Maryland coach Randy Edsall wants to reform the recruiting process in college football by delaying scholarship offers to prospects and putting offers in the control of institutions.
Edsall's plan calls for preventing any type of scholarship offer -- written or verbal -- until Sept. 1 of a prospect's senior year in high school. Any offers would come from admissions or financial aid offices, not football coaches.
As the NCAA considers an early signing period for football in response to an accelerated recruiting cycle, Edsall wants to slow things down. Under his plan, offers of scholarships or any other financial aid wouldn't come until after a prospect's junior-year transcripts and ACT and SAT test scores are reviewed.
"My expertise is football; their expertise is admissions," Edsall told ESPN.com on Friday. "So you tell us if this kid can be admitted or not, or this kid can be offered financial aid. That's your call. Instead of trying to be so quick to offer somebody, get all the information and put it back in the control of the institution."
The NCAA prevents institutions from extending written scholarship offers to high school prospects before Aug. 1 of their senior years. But many coaches verbally offer scholarships to prospects as young as the eighth or ninth grade. The NCAA doesn't regulate verbal offers, and it doesn't recognize recruits until they enter ninth grade.
Edsall thinks the early offers have resulted in a spike of decommitments, transfers and roster manipulation.
"They haven't even evaluated the kid on film, they haven't looked at a transcript, they haven't talked to a coach," Edsall said. "But they feel they have to get their foot in the game just because somebody else [offered]. I'm not smart enough to try and project two and three years out what my roster is going to look like.
"Because guys make mistakes because of these early offers, they're trying to push them out the door so they can get better people in. Look at the number of kids transferring. A lot of that is because people make poor decisions because of early offers."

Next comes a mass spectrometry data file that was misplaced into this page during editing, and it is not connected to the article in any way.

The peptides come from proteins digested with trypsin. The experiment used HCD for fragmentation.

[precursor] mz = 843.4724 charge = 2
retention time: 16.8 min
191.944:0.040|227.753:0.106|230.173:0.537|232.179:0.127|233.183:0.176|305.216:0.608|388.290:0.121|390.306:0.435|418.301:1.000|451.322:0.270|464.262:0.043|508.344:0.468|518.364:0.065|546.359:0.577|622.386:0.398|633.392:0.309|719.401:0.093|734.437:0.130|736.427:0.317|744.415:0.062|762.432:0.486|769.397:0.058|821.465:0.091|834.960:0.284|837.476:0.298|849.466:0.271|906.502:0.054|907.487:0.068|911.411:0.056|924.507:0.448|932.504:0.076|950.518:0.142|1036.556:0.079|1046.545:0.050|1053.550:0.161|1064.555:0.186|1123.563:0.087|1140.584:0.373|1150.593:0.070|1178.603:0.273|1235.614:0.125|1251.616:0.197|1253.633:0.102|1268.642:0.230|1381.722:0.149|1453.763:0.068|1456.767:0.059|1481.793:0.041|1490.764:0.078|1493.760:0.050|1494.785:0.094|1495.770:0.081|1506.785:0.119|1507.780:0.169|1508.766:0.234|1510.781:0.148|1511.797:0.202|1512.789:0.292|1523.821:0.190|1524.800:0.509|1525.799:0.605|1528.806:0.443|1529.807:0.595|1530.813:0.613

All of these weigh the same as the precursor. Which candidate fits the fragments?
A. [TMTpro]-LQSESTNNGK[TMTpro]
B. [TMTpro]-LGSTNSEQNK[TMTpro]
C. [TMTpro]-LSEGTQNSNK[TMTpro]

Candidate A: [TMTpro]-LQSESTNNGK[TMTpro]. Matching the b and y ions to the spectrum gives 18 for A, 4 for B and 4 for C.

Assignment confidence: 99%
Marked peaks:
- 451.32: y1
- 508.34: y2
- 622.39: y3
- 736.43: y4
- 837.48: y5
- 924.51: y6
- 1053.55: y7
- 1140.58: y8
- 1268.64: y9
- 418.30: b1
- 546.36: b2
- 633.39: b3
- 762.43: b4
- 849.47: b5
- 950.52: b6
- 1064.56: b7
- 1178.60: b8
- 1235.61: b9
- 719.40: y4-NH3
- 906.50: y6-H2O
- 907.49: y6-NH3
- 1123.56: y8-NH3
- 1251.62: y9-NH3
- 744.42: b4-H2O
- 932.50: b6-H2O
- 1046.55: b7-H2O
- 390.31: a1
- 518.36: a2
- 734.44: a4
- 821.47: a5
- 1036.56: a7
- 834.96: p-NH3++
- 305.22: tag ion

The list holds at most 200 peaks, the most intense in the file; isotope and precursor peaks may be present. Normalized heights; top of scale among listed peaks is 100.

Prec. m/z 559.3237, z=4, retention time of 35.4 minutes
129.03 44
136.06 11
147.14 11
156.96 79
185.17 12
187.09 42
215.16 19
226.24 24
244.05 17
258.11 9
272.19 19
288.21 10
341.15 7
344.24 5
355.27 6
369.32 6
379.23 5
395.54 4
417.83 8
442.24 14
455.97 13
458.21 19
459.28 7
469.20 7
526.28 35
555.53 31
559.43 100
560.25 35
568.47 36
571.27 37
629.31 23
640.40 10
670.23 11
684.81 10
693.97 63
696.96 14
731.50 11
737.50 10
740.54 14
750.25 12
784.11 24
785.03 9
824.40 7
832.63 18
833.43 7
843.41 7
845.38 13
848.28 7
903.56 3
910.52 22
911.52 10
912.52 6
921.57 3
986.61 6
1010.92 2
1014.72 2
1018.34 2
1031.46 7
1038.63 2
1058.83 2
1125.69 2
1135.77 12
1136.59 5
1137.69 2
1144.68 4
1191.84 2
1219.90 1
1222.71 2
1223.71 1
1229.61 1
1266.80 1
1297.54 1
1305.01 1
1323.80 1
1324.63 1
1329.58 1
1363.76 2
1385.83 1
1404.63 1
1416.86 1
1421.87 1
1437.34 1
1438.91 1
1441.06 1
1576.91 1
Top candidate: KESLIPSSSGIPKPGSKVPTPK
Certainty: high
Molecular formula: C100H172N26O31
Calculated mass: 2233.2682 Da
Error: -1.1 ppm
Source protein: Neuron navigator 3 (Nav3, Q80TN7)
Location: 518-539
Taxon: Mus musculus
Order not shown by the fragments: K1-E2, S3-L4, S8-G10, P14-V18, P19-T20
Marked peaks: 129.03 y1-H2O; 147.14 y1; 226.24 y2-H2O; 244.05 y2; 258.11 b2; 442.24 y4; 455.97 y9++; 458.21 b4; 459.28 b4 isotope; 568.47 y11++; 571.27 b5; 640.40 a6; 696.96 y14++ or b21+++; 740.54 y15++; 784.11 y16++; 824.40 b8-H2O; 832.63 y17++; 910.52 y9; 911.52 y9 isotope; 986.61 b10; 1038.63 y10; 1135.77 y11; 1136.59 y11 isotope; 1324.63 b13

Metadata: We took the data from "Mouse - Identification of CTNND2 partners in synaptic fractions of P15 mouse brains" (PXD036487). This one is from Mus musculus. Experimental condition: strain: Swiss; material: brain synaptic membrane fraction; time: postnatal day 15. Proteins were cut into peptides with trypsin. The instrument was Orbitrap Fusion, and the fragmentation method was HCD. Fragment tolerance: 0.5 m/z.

Edsall acknowledges that Maryland has made verbal offers to high school freshmen.
"I hate doing it, it's not right, but this is what we have to do," he said. "If you wait until that process, you're so far behind."
Edsall broached his plan to NCAA president Mark Emmert earlier this month when Emmert was in Maryland for a speaking engagement. Edsall told Emmert there needs to be a national oversight committee devoted specifically to football to manage issues like the recruiting calendar.
"I said, 'Mark, who do you have at the NCAA that's working on football 365 [days] a year? You have nobody,'" Edsall said. "You can't let the institutions try to decide this. Because every institution wants to have 'what's good for my institution.' We've got to get out of that mentality."
Monitoring early offers presents significant challenges, but Edsall says the increased amount of information available, through recruiting services and other outlets, could lead to greater enforcement.
"You have to investigate it, and you have to make penalties," he said. "You fine them, and it comes back to the head coach and the athletic director and the president of those institutions. It's no different than the NFL. If you're out [scouting college] juniors, they fine you. Or you can get relieved of your duties."
The issue could be magnified when the NCAA increases initial-eligibility requirements for Division I athletes enrolling after Aug. 1, 2016. Prospects will need a 2.3 grade-point average and to have completed at least 10 of 16 core courses by the start of their senior year in high school.
Edsall believes university presidents and chancellors would support his plan because the admissions review for athletes would be closer to that for other students.
"This game's getting away from us," he said. "Right now, I'm part of the problem because I'm involved in this. But I don't like it. So I'm trying to be part of the solution."